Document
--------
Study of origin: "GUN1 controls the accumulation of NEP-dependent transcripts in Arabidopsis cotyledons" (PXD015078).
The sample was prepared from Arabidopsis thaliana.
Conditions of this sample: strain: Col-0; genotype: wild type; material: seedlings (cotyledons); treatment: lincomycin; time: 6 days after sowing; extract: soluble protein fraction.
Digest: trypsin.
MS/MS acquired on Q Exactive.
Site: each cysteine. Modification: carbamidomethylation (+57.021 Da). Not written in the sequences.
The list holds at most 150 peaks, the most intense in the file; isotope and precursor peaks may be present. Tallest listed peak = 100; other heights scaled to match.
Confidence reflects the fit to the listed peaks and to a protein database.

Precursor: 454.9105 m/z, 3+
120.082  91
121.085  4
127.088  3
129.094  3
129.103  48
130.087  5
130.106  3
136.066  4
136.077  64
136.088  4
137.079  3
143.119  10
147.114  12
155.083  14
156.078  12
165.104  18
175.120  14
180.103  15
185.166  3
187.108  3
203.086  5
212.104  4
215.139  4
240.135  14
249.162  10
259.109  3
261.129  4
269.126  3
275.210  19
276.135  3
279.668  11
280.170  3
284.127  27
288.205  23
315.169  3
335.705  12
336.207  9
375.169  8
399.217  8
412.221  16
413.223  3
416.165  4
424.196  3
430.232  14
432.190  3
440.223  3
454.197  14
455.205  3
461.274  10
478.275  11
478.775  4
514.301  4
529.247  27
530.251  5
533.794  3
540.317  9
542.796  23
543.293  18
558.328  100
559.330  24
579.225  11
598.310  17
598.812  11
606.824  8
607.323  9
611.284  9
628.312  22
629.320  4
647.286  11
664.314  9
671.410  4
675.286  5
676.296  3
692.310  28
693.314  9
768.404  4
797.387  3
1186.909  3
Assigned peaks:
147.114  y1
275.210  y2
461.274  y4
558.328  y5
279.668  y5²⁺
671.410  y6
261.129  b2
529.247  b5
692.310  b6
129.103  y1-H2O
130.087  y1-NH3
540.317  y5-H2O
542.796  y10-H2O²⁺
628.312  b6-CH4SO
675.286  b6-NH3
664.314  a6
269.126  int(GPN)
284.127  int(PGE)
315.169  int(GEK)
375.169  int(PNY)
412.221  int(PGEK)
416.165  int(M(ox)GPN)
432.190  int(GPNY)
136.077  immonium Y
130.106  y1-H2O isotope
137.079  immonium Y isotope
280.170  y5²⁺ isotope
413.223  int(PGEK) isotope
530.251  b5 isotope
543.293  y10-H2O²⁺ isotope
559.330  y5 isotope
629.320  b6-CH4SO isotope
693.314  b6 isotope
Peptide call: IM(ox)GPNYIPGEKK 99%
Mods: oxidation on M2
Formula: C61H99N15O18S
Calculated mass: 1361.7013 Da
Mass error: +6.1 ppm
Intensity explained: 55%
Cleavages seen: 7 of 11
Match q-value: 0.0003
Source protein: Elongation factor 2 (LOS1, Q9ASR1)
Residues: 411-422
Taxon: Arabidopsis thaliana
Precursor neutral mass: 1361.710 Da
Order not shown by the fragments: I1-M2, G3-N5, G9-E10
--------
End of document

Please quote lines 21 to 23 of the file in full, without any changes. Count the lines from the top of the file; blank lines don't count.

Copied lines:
143.119  10
147.114  12
155.083  14